Two of my favorite words are “ineffable” and “numinous.” I didn’t know what they meant until last year. I had to look them up. My writing teacher used ineffable often. It means “incapable of being expressed in words.” I’m not sure where I got numinous from, but it means “filled with a sense of the presence of divinity.” I’ve had a few experiences that fit these definitions and stayed with me over the years.
In 1980, I was newly divorced and driving home from a friend’s house. My young son was with his dad for the weekend. At a stop light, I had this thought: “I’m all alone.” In an instant, another voice in my head said, “I’m here.” Now who was that? God? My Higher Self? My guardian angel? The collective unconscious? I don’t know, and I really don’t need to know. I didn’t need to know that night, either. It was ineffable.
When my father was dying in January, 1999, I saw a groundhog. It was late and I couldn’t sleep. Sometime in the wee hours, I roamed the little house where I grew up, looking out the windows into the snowy yard. The moonlight on the snow was what I’d now call numinous. Its beauty mesmerized me. And into that cold, silent scene came a little fat rodent all puffy, scuttling across my old backyard. It stayed there a long time, as if it was there just for me, as if it knew I was watching on this profoundly meaningful night. My mind eased, I went back to sleep.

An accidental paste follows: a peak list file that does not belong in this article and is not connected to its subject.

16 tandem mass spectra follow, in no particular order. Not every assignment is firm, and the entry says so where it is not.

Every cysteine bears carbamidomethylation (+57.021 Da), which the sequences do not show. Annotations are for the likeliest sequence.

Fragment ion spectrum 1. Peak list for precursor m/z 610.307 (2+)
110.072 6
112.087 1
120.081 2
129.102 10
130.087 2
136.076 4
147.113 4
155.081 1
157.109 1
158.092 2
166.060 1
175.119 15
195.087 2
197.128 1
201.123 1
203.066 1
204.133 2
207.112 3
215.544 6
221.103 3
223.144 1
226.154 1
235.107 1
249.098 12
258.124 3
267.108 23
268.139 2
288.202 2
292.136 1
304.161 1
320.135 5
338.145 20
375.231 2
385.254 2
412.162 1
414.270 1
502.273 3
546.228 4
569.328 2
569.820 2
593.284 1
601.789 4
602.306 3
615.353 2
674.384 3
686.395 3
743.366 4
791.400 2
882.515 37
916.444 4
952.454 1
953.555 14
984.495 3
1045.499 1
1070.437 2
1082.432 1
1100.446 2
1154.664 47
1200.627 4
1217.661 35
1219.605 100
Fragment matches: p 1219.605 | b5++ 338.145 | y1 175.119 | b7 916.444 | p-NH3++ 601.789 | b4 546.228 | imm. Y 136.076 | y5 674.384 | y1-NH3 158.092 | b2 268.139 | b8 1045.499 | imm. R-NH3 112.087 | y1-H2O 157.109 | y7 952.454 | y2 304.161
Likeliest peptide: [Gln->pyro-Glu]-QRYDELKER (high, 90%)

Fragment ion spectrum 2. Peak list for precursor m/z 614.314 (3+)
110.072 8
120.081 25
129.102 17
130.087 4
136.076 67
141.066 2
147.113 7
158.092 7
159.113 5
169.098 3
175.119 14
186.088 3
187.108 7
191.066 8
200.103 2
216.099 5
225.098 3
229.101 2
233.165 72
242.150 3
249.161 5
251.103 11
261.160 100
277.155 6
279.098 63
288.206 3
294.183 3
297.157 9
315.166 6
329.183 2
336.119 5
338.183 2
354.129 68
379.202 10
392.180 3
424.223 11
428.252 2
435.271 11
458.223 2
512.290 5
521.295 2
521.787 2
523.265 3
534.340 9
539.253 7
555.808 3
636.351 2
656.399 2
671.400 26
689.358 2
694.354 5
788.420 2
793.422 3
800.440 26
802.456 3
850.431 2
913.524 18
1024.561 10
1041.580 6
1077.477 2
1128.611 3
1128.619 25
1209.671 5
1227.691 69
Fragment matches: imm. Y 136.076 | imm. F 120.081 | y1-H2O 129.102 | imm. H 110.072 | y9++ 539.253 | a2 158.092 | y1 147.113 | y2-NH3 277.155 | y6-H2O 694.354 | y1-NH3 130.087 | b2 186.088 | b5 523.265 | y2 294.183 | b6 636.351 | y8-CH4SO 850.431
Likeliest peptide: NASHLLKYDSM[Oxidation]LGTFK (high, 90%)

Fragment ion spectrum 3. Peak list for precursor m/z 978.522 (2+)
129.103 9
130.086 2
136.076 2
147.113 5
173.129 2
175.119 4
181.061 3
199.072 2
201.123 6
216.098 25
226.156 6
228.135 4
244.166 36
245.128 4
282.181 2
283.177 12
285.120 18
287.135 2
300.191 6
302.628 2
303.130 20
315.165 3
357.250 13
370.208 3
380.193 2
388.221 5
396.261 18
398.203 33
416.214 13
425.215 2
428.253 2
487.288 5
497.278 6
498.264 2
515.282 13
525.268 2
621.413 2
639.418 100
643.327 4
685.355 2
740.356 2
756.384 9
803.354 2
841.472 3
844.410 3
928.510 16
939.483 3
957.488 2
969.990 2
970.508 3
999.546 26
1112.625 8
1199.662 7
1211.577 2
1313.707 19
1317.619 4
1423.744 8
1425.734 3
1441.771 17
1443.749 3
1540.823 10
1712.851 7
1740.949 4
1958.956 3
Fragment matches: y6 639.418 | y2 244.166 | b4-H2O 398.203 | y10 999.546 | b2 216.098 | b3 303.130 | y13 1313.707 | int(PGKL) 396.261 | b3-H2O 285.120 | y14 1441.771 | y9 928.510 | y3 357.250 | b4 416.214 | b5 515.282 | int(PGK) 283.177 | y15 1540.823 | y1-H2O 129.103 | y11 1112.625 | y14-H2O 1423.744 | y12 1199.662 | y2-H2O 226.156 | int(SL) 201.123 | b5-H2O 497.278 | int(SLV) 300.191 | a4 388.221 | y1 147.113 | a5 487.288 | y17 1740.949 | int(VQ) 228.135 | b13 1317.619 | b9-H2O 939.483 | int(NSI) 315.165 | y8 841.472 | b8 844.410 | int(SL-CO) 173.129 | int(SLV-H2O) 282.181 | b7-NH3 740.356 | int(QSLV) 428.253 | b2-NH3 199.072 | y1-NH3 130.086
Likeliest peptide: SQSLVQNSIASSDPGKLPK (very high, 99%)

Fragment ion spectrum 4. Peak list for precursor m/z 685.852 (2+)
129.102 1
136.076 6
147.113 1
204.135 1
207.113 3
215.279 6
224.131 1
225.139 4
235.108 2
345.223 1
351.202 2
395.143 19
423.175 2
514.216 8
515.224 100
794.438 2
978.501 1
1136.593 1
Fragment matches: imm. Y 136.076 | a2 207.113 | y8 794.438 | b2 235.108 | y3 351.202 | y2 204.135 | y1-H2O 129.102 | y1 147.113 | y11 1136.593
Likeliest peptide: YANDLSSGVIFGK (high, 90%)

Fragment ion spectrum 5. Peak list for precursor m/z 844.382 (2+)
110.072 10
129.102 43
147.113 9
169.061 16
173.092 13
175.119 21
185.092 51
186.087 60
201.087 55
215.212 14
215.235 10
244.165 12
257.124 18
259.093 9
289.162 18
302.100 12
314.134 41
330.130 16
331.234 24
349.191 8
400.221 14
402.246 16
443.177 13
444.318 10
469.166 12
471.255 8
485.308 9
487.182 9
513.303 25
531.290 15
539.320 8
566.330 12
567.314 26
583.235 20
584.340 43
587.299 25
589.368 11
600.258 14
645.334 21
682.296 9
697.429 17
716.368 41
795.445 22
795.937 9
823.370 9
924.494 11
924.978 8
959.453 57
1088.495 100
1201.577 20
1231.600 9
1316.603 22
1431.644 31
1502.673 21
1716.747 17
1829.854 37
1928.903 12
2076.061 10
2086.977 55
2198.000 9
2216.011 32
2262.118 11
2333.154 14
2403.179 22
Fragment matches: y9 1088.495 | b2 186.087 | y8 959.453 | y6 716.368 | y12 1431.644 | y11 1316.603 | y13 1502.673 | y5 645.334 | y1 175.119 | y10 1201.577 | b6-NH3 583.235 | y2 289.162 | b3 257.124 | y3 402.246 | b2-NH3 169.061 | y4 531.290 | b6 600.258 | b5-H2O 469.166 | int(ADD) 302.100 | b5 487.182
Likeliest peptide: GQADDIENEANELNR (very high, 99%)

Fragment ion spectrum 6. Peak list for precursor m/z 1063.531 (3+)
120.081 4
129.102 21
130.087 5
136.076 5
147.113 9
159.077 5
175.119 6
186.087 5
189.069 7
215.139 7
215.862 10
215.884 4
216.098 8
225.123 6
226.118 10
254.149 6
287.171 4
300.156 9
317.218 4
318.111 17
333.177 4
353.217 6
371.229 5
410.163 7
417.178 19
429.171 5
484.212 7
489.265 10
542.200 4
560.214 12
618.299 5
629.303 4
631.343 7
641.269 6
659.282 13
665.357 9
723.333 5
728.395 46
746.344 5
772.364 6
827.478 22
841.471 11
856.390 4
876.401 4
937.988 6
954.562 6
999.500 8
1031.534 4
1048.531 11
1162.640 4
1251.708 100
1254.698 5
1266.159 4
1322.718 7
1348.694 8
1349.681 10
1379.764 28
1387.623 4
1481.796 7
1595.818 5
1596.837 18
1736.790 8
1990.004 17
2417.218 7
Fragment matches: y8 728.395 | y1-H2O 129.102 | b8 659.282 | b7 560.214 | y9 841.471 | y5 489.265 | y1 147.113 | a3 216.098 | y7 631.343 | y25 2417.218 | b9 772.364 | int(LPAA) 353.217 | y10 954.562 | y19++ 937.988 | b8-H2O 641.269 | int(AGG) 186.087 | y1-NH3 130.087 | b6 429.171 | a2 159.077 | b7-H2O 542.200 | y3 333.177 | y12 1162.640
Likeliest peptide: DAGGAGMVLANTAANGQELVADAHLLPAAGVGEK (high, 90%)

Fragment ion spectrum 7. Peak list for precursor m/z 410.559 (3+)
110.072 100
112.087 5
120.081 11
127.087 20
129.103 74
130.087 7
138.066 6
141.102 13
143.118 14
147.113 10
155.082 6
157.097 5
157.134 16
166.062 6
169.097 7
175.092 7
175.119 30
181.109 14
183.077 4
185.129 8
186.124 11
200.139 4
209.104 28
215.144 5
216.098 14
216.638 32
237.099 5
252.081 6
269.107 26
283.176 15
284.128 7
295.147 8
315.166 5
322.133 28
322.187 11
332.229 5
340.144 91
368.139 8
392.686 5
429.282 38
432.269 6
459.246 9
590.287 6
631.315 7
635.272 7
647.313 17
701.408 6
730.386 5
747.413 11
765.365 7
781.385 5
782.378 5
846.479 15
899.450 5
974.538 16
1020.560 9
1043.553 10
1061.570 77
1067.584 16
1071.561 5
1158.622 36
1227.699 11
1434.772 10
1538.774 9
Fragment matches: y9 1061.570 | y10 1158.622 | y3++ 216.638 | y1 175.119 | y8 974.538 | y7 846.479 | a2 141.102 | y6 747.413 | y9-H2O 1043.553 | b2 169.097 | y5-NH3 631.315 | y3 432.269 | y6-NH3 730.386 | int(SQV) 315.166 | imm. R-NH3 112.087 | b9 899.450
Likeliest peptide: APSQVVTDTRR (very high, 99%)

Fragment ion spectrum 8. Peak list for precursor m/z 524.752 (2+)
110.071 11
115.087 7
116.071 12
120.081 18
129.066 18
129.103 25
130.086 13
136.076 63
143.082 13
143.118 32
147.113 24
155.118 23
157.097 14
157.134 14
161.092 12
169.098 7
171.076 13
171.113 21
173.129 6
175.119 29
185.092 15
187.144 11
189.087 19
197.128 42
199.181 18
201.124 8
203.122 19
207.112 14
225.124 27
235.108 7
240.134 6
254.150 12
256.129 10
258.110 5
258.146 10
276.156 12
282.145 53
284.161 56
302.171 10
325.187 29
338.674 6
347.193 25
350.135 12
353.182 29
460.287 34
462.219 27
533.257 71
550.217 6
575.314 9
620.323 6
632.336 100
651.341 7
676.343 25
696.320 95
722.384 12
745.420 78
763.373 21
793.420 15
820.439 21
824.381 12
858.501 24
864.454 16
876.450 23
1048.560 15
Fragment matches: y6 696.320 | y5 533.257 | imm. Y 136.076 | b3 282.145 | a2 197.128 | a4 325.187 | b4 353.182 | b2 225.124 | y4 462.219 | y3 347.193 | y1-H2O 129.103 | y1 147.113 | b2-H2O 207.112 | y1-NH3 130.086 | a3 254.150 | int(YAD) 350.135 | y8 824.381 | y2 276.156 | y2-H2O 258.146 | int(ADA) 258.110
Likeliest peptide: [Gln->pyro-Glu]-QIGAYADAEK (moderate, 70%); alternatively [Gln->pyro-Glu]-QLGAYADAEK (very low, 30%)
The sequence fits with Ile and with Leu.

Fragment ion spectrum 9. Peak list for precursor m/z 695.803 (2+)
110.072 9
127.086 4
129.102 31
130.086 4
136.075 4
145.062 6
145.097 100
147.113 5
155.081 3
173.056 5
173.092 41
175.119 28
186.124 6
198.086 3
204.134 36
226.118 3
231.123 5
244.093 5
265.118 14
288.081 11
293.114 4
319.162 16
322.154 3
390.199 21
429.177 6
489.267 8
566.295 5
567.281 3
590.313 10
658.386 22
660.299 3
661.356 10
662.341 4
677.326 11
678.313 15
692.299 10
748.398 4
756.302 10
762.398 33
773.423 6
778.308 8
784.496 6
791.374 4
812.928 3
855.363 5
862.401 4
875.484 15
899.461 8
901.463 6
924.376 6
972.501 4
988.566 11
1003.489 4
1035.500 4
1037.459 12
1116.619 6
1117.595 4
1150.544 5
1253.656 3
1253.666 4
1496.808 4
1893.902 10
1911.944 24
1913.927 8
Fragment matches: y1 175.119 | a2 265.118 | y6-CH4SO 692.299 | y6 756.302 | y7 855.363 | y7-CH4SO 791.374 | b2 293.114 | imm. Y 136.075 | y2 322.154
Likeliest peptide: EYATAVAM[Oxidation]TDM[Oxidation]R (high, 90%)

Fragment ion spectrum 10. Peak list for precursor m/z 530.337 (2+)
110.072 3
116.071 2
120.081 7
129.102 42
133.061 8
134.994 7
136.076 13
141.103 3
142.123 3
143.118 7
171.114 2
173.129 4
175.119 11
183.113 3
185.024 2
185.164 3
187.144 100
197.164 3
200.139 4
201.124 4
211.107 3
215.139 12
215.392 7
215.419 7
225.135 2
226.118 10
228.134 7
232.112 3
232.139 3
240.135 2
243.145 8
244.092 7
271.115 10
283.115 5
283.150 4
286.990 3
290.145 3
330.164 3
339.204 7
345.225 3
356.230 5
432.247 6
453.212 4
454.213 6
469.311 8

On another cold winter night, more recently, I hurried down a crowded sidewalk in Manhattan toward Penn Station, my husband Steve beside me. I felt scared and anxious, almost panicky, which is not unusual for me in that kind of situation as I try to figure out who all these people are and where they’re going. I just can’t. I felt like a speck in a windstorm, a little fish in a big wide stream. Buffeted by people, and the wind, and tired. Wishing I was home, knowing it would be a couple of hours. And suddenly came this thought: “I’m always home.” Where did that come from? I do believe it’s true, that I’m always home, but I can’t explain it to you. I just know it eased my fear and calmed my soul.
I’m always home. I sometimes feel I am watched over or cared for by some higher power. I call it The Benevolent Force.
When I write, I sometimes feel as if the writing is coming “through” me from somewhere else. People have called this The Zone or Writing in Flow. I wish it would happen more often.
The philosopher Steve McIntosh, in his book The Presence of the Infinite, calls transcendence “a glimpse of something more complete or perfect” than our normal awareness. He believes “we are capable of experiencing spirit more fully and completely as we evolve, that consciousness is constantly evolving and that these glimpses of the transcendent are a kind of future echo, a foretaste of our destiny as ascendant pilgrims in time.”
I love that idea, that we are pilgrims on a journey through time. I love that we humans try so hard to find our places on that long road. And I love that you and I are ineffable, numinous pieces of some great mystery we will never fully understand. And most of all, I love that we are trying to figure it out together.
Linda C. Wisniewski lives with her retired scientist husband in Bucks County, PA where she volunteers at the historic home of author Pearl S. Buck. Linda has been published in the Christian Science Monitor, the Philadelphia Inquirer, The Sun, gravel, The Sunlight Press, and other venues both print and online. Her memoir, Off Kilter, was published by Pearlsong Press.
Psst, you'll also like this one: The Numinous Quality of Portraiture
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